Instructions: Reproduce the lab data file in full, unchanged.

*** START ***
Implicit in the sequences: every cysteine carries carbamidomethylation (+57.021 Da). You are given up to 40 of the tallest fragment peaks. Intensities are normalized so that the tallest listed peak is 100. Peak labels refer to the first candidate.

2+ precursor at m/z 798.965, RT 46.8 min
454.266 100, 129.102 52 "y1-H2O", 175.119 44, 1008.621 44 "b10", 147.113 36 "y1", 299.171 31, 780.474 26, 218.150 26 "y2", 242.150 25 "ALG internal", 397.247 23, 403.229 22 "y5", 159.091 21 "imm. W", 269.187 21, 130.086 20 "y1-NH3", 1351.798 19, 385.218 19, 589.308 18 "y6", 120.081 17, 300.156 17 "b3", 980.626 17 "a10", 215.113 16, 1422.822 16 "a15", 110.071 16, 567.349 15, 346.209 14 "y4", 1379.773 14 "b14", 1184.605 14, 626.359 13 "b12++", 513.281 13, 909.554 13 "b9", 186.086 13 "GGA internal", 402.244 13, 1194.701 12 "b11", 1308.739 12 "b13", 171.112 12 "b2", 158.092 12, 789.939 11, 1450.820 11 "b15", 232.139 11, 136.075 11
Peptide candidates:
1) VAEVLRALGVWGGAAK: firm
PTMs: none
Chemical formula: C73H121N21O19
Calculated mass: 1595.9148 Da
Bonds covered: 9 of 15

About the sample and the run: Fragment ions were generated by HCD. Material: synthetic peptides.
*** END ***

Implicit in the sequences: every cysteine carries carbamidomethylation (+57.021 Da). You are given up to 40 of the tallest fragment peaks. Intensities are normalized so that the tallest listed peak is 100. Peak labels refer to the first candidate.

2+ precursor at m/z 798.965, RT 46.8 min
454.266 100, 129.102 52 "y1-H2O", 175.119 44, 1008.621 44 "b10", 147.113 36 "y1", 299.171 31, 780.474 26, 218.150 26 "y2", 242.150 25 "ALG internal", 397.247 23, 403.229 22 "y5", 159.091 21 "imm. W", 269.187 21, 130.086 20 "y1-NH3", 1351.798 19, 385.218 19, 589.308 18 "y6", 120.081 17, 300.156 17 "b3", 980.626 17 "a10", 215.113 16, 1422.822 16 "a15", 110.071 16, 567.349 15, 346.209 14 "y4", 1379.773 14 "b14", 1184.605 14, 626.359 13 "b12++", 513.281 13, 909.554 13 "b9", 186.086 13 "GGA internal", 402.244 13, 1194.701 12 "b11", 1308.739 12 "b13", 171.112 12 "b2", 158.092 12, 789.939 11, 1450.820 11 "b15", 232.139 11, 136.075 11
Peptide candidates:
1) VAEVLRALGVWGGAAK: firm
PTMs: none
Chemical formula: C73H121N21O19
Calculated mass: 1595.9148 Da
Bonds covered: 9 of 15

About the sample and the run: Fragment ions were generated by HCD. Material: synthetic peptides.